Reclamation Project III - Lost

Reclamation Project III: Lost


Inspiration Song & Lyrics

Coldplay – Lost

You might be a big fish
In a little pond
Doesn’t mean you’ve won
‘Cause along may come
A bigger one
And you’ll be lost

Marilyn Manson – Great Big White World (Warning: Explicit)

In space the stars are no nearer
Just glitters like a morgue
And I dreamed I was a spaceman
Burned like a moth in a flame
And our world was so ******* gone

I’m not attached to your world
Nothing heals and nothing grows

Because it’s a great big white world
And we are drained of our colors
We used to love ourselves,
We used to love one another

Uncomfortable in My Own Skin: Reclamation Project II – Lost

Space between engulfs
Do stars yearn for something close?

Touch me; bring me home

Reclamation Project III - Lost
Reclamation Project III – Lost

I don’t know the exact age I had my first panic attack. I have not had any in the past year since I have been focusing on my health with my lifestyle change; I used to have them very frequently. Because of this shift in my life, I can look back and I now know I had them regularly in college. Looking further back on my early childhood, I feel pretty confident that I was having them as early as 5-7 years old.

Panic attacks, also known as anxiety attacks, are periods of intense fear or apprehension of sudden onset accompanied by at least four or more bodily or cognitive symptoms. The most common symptoms may include trembling, dyspnea (shortness of breath), heart palpitations, chest pain (or chest tightness), hot flashes, cold flashes, burning sensations (particularly in the facial or neck area), sweating, nausea, dizziness (or slight vertigo), light-headedness, hyperventilation, paresthesias (tingling sensations), sensations of choking or smothering, difficulty moving, and derealization.

Reclatmation Project III - Lost
Reclatmation Project III – Lost

I remember waking up in the middle of the night as a child paralyzed by fear. I tried to communicate my distress to my mother, but there are not words for the crushing feeling of annihilation I was feeling. The closest I can describe it goes like this:

Imagine you are floating in space. You are very, very, very small in the universe. You are far, far away from any stars or warmth or light, and you can sense your smallness as you float alone in the black void. It is like you are less than zero, and infinity is standing on your chest.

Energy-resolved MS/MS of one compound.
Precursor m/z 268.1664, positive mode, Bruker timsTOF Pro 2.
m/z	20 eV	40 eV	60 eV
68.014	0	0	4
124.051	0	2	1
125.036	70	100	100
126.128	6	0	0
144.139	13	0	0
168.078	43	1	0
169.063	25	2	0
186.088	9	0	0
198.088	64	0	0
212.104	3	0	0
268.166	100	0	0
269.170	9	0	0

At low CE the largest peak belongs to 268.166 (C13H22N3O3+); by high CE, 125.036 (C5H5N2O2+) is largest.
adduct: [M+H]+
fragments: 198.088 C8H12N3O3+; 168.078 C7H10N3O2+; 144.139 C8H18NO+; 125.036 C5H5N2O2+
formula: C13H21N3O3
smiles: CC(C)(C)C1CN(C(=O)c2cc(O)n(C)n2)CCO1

I yearned for human touch when I felt that way. Sometimes I would wake up and crawl and lay on the floor outside my parent’s bedroom. Sometimes my mom would hold my hand for a while.

Reclamation Project III - Lost Piecing Detail
Reclamation Project III – Lost Piecing Detail

I started the project with some very small piecing. I used a very small scrap of Kona Snow to form the center of the piecing, and then added in a bit of Kona Corn Yellow and Buttercup. The width of the yellow strips finish out at 1/4-inch wide. Next I added in Kona Delft and Cornflower (finishing at 1/2-inch wide) before surrounding the piece with Kona Black.

Reclamation Project III - Lost Piecing Detail
Reclamation Project III – Lost Piecing Detail

I wanted the small piecing to have sharp corners to represent the harshness and pointed fear that accompanied my early panic attacks. The very small sliver of white in the center is my sense of self, floating in space, surrounded by the small dim glow of hope and my call for help.

Reclamation Project III - Lost Quilting Detail
Reclamation Project III – Lost Quilting Detail

I started quilting with 50wt Aurifil 2130. Using my free motion foot on Olive (my Bernina 820), I created a tight spiral over top of the piecing that quickly enlarged out and away. I then came back with 50wt Aurifil 2692 and went back and forth over top of the same spiral to obscure and darken in on top of the bright yellow. Then I filled in all the negative space with a shifting series of quilting patterns. I chose to quilt directly on top of the piecing to continue to obscure and hide the brighter parts of the quilt.